You Think Everything’s Fine. Your Employees Might Not Be so Sure
When I was at Hewlett Packard, leading the global employee experience team within IT, I often taught teams about the perception gap, a gulf between employee experience and leader perception. Leadership looked at metrics that were metaphorically green across the board, but the experiences employees faced underneath all those metrics was lighting up as red as can be — a prime example of the Watermelon Effect.
Now that I’m focused on building thriving people, teams and organizations by developing the skills they need to direct, manage and optimize human energy and capacity, I’m seeing the Watermelon Effect yet again. Recent research from Deloitte found a large perception gap between the reality of employee well-being as compared to what executives believe it to be.
By the Numbers
In a survey, 84% of C-suite executives rated their employees’ mental well-being as good or above average, but only 59% of employees rated themselves that way. The study also found a lack of awareness on several levels: 91% of C-suite leaders believe they care about employee well-being, but only 56% of employees agreed with that statement.
The numbers are even worse around the pandemic: 47% of workers believed their executives understand how difficult the pandemic has been for them, yet 90% of the C-suite said they recognize this. And only 53% of employees felt that their company’s executives made the best decisions for their well-being during the pandemic, compared to the 88% of C-suite respondents who believed their decision-making has been exemplary.
This gap could explain why levels of burnout, stress and disengagement remain at worrying levels even while companies continue to implement well-being initiatives.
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What’s Causing the Gap?
The perception gap is that middle area that can occur when the people creating a strategic plan or solution believe they’ve met the requirements at hand — but after implementing the plan, they find it’s not actually working to address the goal for the people using it. For example, a company may implement an unlimited PTO policy to address burnout, but then find two years later that a high number of their employees are still burned out, and the plan’s not working.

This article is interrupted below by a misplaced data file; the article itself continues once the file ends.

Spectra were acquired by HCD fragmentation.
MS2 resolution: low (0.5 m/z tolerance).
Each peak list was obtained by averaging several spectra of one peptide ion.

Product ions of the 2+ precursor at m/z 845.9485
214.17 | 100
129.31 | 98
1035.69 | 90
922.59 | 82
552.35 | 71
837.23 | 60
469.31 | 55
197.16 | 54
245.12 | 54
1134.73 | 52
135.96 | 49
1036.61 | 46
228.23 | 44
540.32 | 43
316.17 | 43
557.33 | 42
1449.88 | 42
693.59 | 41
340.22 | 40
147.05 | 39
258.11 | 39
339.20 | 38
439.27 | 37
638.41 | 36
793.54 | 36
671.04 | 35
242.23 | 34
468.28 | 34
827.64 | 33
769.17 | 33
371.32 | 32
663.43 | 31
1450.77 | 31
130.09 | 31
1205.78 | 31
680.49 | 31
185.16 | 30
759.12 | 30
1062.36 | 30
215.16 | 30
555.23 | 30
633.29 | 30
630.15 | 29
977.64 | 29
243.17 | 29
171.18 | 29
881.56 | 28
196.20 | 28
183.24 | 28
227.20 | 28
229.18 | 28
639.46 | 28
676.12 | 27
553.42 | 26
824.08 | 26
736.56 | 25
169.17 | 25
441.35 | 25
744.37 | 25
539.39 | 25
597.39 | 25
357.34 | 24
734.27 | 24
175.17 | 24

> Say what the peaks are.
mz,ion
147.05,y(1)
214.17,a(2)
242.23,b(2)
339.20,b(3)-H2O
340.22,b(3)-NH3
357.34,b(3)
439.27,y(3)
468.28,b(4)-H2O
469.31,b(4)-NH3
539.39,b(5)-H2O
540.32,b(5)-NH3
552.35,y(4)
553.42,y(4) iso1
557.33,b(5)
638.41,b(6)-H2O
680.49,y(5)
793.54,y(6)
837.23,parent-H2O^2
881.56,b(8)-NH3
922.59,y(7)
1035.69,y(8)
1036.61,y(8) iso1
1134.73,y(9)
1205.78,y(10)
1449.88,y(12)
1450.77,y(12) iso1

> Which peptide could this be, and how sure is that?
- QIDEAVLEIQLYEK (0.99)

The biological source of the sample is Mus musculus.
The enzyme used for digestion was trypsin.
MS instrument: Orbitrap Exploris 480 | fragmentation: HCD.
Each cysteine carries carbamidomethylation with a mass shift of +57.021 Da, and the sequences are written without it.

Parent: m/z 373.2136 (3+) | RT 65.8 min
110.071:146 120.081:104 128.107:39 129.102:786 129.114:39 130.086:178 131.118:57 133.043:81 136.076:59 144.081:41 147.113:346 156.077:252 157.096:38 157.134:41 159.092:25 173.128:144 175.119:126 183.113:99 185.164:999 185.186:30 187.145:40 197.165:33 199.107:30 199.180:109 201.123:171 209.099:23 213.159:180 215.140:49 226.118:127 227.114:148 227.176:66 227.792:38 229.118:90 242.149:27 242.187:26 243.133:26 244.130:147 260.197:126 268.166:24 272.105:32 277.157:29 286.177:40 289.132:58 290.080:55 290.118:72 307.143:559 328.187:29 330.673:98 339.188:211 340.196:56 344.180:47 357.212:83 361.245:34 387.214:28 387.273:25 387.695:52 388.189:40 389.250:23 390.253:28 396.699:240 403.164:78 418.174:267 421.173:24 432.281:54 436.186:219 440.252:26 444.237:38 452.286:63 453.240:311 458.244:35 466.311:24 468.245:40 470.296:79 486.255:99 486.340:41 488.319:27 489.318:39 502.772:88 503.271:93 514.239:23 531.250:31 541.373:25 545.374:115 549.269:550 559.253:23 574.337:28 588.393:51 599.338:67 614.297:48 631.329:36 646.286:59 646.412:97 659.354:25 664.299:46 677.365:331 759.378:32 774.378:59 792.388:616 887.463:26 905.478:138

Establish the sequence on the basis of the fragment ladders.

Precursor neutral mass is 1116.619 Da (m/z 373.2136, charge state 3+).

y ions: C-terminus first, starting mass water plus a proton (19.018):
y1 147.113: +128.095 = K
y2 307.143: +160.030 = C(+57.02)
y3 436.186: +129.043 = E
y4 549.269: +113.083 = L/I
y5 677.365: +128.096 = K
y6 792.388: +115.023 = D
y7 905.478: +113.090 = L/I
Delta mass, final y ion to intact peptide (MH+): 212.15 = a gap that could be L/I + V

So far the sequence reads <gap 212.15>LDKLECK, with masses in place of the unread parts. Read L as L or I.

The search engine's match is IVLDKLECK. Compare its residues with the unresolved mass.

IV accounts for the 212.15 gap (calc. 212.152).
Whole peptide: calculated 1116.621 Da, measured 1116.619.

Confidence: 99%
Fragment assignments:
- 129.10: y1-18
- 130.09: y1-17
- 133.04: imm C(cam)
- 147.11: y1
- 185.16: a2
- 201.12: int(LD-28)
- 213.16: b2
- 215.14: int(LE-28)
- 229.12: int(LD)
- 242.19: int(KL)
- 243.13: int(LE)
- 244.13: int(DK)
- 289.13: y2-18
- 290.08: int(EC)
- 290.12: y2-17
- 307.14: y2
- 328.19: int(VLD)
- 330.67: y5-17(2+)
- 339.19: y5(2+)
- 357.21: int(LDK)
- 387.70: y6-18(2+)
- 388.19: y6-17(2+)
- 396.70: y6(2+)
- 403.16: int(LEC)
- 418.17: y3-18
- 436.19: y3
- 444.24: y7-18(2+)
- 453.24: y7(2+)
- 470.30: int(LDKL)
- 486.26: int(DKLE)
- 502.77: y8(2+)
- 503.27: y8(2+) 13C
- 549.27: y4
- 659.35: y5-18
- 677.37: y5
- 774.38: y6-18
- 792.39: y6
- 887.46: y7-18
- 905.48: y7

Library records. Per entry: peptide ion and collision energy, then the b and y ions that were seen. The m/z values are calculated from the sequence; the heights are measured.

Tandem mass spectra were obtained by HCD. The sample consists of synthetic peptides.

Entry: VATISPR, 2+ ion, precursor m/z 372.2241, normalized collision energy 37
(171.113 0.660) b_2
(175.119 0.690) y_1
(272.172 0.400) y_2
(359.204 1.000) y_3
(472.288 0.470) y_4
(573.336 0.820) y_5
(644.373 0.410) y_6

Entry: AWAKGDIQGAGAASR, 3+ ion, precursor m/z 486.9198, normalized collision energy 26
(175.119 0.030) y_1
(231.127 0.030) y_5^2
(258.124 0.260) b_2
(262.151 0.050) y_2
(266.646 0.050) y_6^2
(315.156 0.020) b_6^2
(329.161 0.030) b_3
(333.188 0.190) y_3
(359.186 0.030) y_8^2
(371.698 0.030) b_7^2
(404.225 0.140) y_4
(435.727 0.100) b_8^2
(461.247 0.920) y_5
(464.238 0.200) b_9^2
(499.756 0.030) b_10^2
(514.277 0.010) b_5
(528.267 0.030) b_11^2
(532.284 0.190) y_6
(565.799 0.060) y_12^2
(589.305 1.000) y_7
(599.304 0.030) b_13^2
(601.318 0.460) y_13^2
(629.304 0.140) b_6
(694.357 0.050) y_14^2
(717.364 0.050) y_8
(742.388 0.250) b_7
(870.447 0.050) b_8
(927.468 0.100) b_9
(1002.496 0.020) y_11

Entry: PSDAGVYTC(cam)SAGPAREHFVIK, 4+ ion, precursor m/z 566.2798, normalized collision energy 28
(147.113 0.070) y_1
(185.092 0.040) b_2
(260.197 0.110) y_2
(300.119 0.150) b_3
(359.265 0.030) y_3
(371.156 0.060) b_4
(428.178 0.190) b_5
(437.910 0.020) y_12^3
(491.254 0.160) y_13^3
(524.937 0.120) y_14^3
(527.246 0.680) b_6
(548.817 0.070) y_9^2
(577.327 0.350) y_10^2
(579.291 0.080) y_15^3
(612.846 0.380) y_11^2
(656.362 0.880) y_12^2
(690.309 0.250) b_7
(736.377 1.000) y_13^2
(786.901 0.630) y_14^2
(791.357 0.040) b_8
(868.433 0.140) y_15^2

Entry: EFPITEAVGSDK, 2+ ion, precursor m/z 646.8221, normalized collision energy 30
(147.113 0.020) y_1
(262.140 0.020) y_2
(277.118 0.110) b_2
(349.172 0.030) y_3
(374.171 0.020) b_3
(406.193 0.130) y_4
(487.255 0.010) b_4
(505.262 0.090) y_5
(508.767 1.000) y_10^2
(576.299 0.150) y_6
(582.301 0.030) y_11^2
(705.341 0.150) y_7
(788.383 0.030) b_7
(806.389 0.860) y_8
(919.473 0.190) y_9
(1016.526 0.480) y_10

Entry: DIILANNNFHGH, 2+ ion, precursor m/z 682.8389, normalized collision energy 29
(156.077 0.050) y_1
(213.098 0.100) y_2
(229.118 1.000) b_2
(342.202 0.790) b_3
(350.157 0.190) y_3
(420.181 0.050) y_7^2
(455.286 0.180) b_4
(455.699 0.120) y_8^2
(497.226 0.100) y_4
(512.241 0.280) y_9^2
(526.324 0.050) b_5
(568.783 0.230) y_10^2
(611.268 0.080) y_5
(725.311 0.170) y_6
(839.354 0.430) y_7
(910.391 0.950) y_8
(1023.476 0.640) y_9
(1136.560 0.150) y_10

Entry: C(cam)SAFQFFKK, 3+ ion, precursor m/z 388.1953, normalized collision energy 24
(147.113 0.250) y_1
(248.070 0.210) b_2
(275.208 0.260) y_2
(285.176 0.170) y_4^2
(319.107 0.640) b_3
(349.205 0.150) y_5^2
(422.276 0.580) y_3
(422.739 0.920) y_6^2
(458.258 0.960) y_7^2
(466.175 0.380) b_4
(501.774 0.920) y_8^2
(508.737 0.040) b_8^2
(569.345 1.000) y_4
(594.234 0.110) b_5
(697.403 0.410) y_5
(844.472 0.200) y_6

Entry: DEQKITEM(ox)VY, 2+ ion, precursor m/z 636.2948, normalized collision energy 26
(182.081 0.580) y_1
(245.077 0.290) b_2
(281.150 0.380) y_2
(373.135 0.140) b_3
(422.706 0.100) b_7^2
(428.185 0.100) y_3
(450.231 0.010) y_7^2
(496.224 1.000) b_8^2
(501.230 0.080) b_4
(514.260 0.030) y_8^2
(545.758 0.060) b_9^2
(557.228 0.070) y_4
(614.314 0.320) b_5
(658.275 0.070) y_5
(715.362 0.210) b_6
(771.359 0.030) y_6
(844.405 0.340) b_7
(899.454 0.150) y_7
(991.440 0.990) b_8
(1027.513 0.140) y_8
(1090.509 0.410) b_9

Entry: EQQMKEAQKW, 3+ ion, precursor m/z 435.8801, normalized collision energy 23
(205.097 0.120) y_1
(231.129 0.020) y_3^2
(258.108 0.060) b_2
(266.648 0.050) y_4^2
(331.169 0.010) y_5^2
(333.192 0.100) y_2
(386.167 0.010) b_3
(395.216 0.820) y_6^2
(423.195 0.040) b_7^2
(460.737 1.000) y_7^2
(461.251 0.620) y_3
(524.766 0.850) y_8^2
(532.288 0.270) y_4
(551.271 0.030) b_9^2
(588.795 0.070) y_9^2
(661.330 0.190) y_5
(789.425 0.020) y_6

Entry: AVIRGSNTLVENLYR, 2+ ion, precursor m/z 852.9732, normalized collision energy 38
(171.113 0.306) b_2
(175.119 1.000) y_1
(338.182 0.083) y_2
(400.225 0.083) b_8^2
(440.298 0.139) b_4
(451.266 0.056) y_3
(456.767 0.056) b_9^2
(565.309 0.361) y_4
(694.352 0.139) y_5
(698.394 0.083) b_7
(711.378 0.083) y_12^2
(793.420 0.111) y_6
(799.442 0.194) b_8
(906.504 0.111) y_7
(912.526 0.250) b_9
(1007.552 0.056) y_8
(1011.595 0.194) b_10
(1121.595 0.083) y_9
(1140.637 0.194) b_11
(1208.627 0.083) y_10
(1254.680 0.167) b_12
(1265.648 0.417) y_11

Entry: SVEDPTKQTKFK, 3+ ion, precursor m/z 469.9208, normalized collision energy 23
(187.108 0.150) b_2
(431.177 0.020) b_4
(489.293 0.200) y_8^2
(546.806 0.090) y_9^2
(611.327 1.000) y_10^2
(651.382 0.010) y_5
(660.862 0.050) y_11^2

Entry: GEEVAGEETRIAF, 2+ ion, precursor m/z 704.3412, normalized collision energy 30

A common cause is what I refer to as "checkboxitis," where leaders check things off a list of what they think they need to do, but don’t necessarily spend the time to piece together how everything will work collectively, look under the surface or ensure they have the right goals in mind to begin with. After viewing several cases of the Watermelon Effect across industries and use cases, the problem often arises from metrics: What are you measuring — and do those measures actually drive the desired experience or outcome?
Leadership is another source of this gap. Leaders often have a different level of access to support and development opportunities compared to the general employee population. This prevents them from viewing experiences from the employee’s point of view.
Jessica Munday, founder of Custom Neon and an HR and recruitment specialist, remembers experiencing this in her own career — especially in more junior positions.“There was a huge disparity in how team members felt and how management perceived the health and well-being of their team and business,” she said.
Leadership can also make the costly assumption that everything is all right simply because it may appear that way from the outside. However, the truth is that many employees will find a way to complete their work even when it pushes them past capacity. This is not a sustainable mode of operation: While results may look good on paper, they come at a compounding energetic cost that will eventually be paid in healthcare, presenteeism or talent attrition costs.
Samm Smeltzer, founder of the HRart Center, said this happens because “individuals at every level are expected to maintain a professional outer shell, limiting how much of our inner selves is exposed.” As a result, she added, “What leaders are observing is an outer shell appearance that doesn’t seem so bad — but in fact underneath, many are suffering.”
Executives, understandably, are focused on running and leading their business to success, but tunnel vision may make them miss the clues that employees are struggling. Taking measures without considering employee well-being may provide short term gains, but isn’t a wise strategy for future prosperity. “As a business leader, you are focused on profit margins, ensuring the success and longevity of the business, which will ultimately keep your employees in work,” Munday cautioned. “You have your own targets to hit, and that can be all-encompassing, but sometimes you need to take a step back and look at the bigger picture.”
“Many leaders may not fully understand the impact that employee wellbeing has on their business,” said Jonathan H Westover, PhD, managing partner and principal at Human Capital Innovations. “They may view wellbeing programs as an optional or unnecessary expense rather than a critical investment in their employees.”
At the end of the day, employees who thrive make a business thrive. Your employees’ capacity is a key driver of your organization's capacity for transformation, change and achieving goals.